Modernity and the Final Aim of History: The Debate over Judaism from Kant to the Young Hegelians / Edition 1

Modernity and the Final Aim of History: The Debate over Judaism from Kant to the Young Hegelians / Edition 1

by F. Tomasoni
     
 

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ISBN-10: 9048164117

ISBN-13: 9789048164110

Pub. Date: 12/08/2010

Publisher: Springer Netherlands

This book is intended for scholars and students in humanities, history, Jewish studies, philosophy, Christian theology, and for those concerned with the roots of anti-Semitism and with the need for toleration and intercultural pluralism. The book combines the development of German philosophy from the Enlightenment to Idealism, and from Idealism to the revolutionary

Overview

This book is intended for scholars and students in humanities, history, Jewish studies, philosophy, Christian theology, and for those concerned with the roots of anti-Semitism and with the need for toleration and intercultural pluralism. The book combines the development of German philosophy from the Enlightenment to Idealism, and from Idealism to the revolutionary turning-point of the mid-nineteenth century with the Jewish question.

Product Details

ISBN-13:
9789048164110
Publisher:
Springer Netherlands
Publication date:
12/08/2010
Series:
International Archives of the History of Ideas Archives internationales d'histoire des idees Series, #187
Edition description:
Softcover reprint of hardcover 1st ed. 2003
Pages:
259
Product dimensions:
6.10(w) x 9.25(h) x 0.02(d)

Table of Contents

Acknowledgments.
Introduction. 1. Prejudices and the philosophy of history. 2. The question of assimilation and the starting point of the study. 3. Our investigation.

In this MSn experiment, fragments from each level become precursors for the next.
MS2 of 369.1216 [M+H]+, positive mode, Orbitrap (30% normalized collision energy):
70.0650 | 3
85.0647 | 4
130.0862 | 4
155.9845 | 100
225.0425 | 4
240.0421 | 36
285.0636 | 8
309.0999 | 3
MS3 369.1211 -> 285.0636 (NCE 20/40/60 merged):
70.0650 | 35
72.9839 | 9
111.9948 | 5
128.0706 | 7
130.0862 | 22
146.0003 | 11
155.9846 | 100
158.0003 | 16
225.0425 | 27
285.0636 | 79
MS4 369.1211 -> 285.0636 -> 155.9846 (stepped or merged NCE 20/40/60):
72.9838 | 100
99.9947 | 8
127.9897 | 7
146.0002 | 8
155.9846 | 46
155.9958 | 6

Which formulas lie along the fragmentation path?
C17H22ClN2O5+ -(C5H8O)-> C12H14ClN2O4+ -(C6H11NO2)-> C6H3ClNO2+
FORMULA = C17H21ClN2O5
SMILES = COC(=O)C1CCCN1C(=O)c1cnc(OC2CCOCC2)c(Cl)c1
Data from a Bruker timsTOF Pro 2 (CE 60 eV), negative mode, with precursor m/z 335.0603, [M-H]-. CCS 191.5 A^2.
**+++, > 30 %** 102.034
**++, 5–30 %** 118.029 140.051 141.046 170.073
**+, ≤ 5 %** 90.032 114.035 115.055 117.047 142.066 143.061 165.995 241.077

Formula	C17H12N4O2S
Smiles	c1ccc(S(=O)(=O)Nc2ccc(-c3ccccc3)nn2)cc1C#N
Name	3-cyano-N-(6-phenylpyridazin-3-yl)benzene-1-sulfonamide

One: Reason, Humanity and Religions. 1. 'True' religion and positive religions: Mendelssohn and Lavater. 2. Emancipation, toleration and faith: Mendelssohn, Hamann and Jacobi. 3. The redimensioning of Enlightenment: dialogue between Wizenmann and Kant.
Two: Christianity, People and Nations. 1. Liberty, morality and the state: Fichte. 2. Baptism and nationality. Schleiermacher and David Friedländer. 3. Popular religion and reason: the first writings of Hegel at Tübingen and Bern. 4. The fate of Judaism: the writings of Hegel at Frankfurt and Jena. 5. The Sublime and the election of a people: the Berlin Lessons. 6. The impossible conciliation: Fries.
Three: Atheism, Progress and Revolution. 1. Judaism and myths: Schelling and Strauss. 2. Self-consciousness and social emancipation: Bruno Bauer and Karl Marx. 3. Alienation, monotheism and humanism: Feuerbach, Daumer and Ghillany. 4. Jewish Humanism and Messianism: Gotthold Salomon and Moses Hess.
Conclusion.
Bibliography.
Index of subjects. Index of names.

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